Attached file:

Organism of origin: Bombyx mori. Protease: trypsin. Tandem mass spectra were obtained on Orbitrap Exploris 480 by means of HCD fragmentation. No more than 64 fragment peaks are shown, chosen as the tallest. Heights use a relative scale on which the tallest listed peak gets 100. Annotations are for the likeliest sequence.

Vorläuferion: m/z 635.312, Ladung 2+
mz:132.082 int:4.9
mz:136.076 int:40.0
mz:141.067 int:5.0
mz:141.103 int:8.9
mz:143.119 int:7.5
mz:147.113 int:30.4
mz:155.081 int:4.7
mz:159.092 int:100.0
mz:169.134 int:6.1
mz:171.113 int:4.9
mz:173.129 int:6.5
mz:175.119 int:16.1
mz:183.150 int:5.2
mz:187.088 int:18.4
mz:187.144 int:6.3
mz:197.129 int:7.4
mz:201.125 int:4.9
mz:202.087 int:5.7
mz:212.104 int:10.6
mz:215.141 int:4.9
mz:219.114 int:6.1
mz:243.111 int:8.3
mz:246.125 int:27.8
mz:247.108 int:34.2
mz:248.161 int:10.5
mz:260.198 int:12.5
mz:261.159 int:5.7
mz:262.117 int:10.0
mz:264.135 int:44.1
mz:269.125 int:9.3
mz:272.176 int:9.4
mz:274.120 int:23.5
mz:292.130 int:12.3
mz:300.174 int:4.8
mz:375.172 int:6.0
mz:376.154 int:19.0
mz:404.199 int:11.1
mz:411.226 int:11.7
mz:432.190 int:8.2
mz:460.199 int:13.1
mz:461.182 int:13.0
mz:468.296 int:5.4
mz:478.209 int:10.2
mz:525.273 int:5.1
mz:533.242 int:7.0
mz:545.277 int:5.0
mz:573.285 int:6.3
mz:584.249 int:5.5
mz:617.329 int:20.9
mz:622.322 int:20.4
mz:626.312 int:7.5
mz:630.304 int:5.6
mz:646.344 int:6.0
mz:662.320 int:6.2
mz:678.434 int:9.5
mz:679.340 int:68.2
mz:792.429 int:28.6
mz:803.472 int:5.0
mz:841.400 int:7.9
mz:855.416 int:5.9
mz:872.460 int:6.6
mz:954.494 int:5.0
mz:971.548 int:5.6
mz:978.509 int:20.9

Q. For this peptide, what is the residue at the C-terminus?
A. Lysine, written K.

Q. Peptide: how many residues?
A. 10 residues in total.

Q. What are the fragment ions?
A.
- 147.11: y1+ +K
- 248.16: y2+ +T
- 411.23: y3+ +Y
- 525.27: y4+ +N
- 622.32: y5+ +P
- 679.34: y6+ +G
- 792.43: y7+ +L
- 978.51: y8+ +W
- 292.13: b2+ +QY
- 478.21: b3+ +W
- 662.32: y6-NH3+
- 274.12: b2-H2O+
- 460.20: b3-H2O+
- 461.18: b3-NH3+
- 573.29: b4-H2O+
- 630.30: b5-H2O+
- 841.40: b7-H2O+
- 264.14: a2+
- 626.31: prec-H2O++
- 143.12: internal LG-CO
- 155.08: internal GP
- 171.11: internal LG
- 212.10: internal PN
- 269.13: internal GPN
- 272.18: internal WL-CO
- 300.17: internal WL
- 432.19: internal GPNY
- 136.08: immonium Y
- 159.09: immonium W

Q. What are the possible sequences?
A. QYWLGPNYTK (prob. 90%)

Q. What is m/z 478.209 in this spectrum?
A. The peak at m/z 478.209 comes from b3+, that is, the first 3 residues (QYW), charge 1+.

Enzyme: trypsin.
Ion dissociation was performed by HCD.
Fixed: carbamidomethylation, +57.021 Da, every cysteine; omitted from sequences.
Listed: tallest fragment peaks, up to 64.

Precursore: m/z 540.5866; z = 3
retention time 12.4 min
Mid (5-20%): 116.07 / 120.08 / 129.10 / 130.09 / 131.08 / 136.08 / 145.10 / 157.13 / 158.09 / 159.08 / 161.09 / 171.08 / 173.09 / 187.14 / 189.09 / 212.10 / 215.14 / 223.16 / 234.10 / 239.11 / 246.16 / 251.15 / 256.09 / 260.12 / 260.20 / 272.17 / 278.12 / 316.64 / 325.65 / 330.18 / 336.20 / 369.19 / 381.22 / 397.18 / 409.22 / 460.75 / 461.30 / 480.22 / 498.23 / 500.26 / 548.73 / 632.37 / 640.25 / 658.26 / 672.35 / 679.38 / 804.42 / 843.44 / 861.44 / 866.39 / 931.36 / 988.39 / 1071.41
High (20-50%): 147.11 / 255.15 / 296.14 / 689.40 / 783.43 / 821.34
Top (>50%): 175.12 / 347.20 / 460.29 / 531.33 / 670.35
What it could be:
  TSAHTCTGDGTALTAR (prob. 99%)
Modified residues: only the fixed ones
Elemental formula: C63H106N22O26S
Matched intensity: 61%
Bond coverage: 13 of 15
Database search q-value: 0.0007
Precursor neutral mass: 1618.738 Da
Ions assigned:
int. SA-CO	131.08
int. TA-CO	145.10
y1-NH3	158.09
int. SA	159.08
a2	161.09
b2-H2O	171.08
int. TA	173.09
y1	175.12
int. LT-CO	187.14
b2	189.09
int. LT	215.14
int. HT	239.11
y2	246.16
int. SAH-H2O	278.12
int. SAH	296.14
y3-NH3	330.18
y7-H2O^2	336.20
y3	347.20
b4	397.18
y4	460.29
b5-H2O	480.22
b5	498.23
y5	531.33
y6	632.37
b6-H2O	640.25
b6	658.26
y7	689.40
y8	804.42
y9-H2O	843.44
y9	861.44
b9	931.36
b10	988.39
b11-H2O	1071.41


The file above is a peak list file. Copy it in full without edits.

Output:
Organism of origin: Bombyx mori. Protease: trypsin. Tandem mass spectra were obtained on Orbitrap Exploris 480 by means of HCD fragmentation. No more than 64 fragment peaks are shown, chosen as the tallest. Heights use a relative scale on which the tallest listed peak gets 100. Annotations are for the likeliest sequence.

Vorläuferion: m/z 635.312, Ladung 2+
mz:132.082 int:4.9
mz:136.076 int:40.0
mz:141.067 int:5.0
mz:141.103 int:8.9
mz:143.119 int:7.5
mz:147.113 int:30.4
mz:155.081 int:4.7
mz:159.092 int:100.0
mz:169.134 int:6.1
mz:171.113 int:4.9
mz:173.129 int:6.5
mz:175.119 int:16.1
mz:183.150 int:5.2
mz:187.088 int:18.4
mz:187.144 int:6.3
mz:197.129 int:7.4
mz:201.125 int:4.9
mz:202.087 int:5.7
mz:212.104 int:10.6
mz:215.141 int:4.9
mz:219.114 int:6.1
mz:243.111 int:8.3
mz:246.125 int:27.8
mz:247.108 int:34.2
mz:248.161 int:10.5
mz:260.198 int:12.5
mz:261.159 int:5.7
mz:262.117 int:10.0
mz:264.135 int:44.1
mz:269.125 int:9.3
mz:272.176 int:9.4
mz:274.120 int:23.5
mz:292.130 int:12.3
mz:300.174 int:4.8
mz:375.172 int:6.0
mz:376.154 int:19.0
mz:404.199 int:11.1
mz:411.226 int:11.7
mz:432.190 int:8.2
mz:460.199 int:13.1
mz:461.182 int:13.0
mz:468.296 int:5.4
mz:478.209 int:10.2
mz:525.273 int:5.1
mz:533.242 int:7.0
mz:545.277 int:5.0
mz:573.285 int:6.3
mz:584.249 int:5.5
mz:617.329 int:20.9
mz:622.322 int:20.4
mz:626.312 int:7.5
mz:630.304 int:5.6
mz:646.344 int:6.0
mz:662.320 int:6.2
mz:678.434 int:9.5
mz:679.340 int:68.2
mz:792.429 int:28.6
mz:803.472 int:5.0
mz:841.400 int:7.9
mz:855.416 int:5.9
mz:872.460 int:6.6
mz:954.494 int:5.0
mz:971.548 int:5.6
mz:978.509 int:20.9

Q. For this peptide, what is the residue at the C-terminus?
A. Lysine, written K.

Q. Peptide: how many residues?
A. 10 residues in total.

Q. What are the fragment ions?
A.
- 147.11: y1+ +K
- 248.16: y2+ +T
- 411.23: y3+ +Y
- 525.27: y4+ +N
- 622.32: y5+ +P
- 679.34: y6+ +G
- 792.43: y7+ +L
- 978.51: y8+ +W
- 292.13: b2+ +QY
- 478.21: b3+ +W
- 662.32: y6-NH3+
- 274.12: b2-H2O+
- 460.20: b3-H2O+
- 461.18: b3-NH3+
- 573.29: b4-H2O+
- 630.30: b5-H2O+
- 841.40: b7-H2O+
- 264.14: a2+
- 626.31: prec-H2O++
- 143.12: internal LG-CO
- 155.08: internal GP
- 171.11: internal LG
- 212.10: internal PN
- 269.13: internal GPN
- 272.18: internal WL-CO
- 300.17: internal WL
- 432.19: internal GPNY
- 136.08: immonium Y
- 159.09: immonium W

Q. What are the possible sequences?
A. QYWLGPNYTK (prob. 90%)

Q. What is m/z 478.209 in this spectrum?
A. The peak at m/z 478.209 comes from b3+, that is, the first 3 residues (QYW), charge 1+.

Enzyme: trypsin.
Ion dissociation was performed by HCD.
Fixed: carbamidomethylation, +57.021 Da, every cysteine; omitted from sequences.
Listed: tallest fragment peaks, up to 64.

Precursore: m/z 540.5866; z = 3
retention time 12.4 min
Mid (5-20%): 116.07 / 120.08 / 129.10 / 130.09 / 131.08 / 136.08 / 145.10 / 157.13 / 158.09 / 159.08 / 161.09 / 171.08 / 173.09 / 187.14 / 189.09 / 212.10 / 215.14 / 223.16 / 234.10 / 239.11 / 246.16 / 251.15 / 256.09 / 260.12 / 260.20 / 272.17 / 278.12 / 316.64 / 325.65 / 330.18 / 336.20 / 369.19 / 381.22 / 397.18 / 409.22 / 460.75 / 461.30 / 480.22 / 498.23 / 500.26 / 548.73 / 632.37 / 640.25 / 658.26 / 672.35 / 679.38 / 804.42 / 843.44 / 861.44 / 866.39 / 931.36 / 988.39 / 1071.41
High (20-50%): 147.11 / 255.15 / 296.14 / 689.40 / 783.43 / 821.34
Top (>50%): 175.12 / 347.20 / 460.29 / 531.33 / 670.35
What it could be:
  TSAHTCTGDGTALTAR (prob. 99%)
Modified residues: only the fixed ones
Elemental formula: C63H106N22O26S
Matched intensity: 61%
Bond coverage: 13 of 15
Database search q-value: 0.0007
Precursor neutral mass: 1618.738 Da
Ions assigned:
int. SA-CO	131.08
int. TA-CO	145.10
y1-NH3	158.09
int. SA	159.08
a2	161.09
b2-H2O	171.08
int. TA	173.09
y1	175.12
int. LT-CO	187.14
b2	189.09
int. LT	215.14
int. HT	239.11
y2	246.16
int. SAH-H2O	278.12
int. SAH	296.14
y3-NH3	330.18
y7-H2O^2	336.20
y3	347.20
b4	397.18
y4	460.29
b5-H2O	480.22
b5	498.23
y5	531.33
y6	632.37
b6-H2O	640.25
b6	658.26
y7	689.40
y8	804.42
y9-H2O	843.44
y9	861.44
b9	931.36
b10	988.39
b11-H2O	1071.41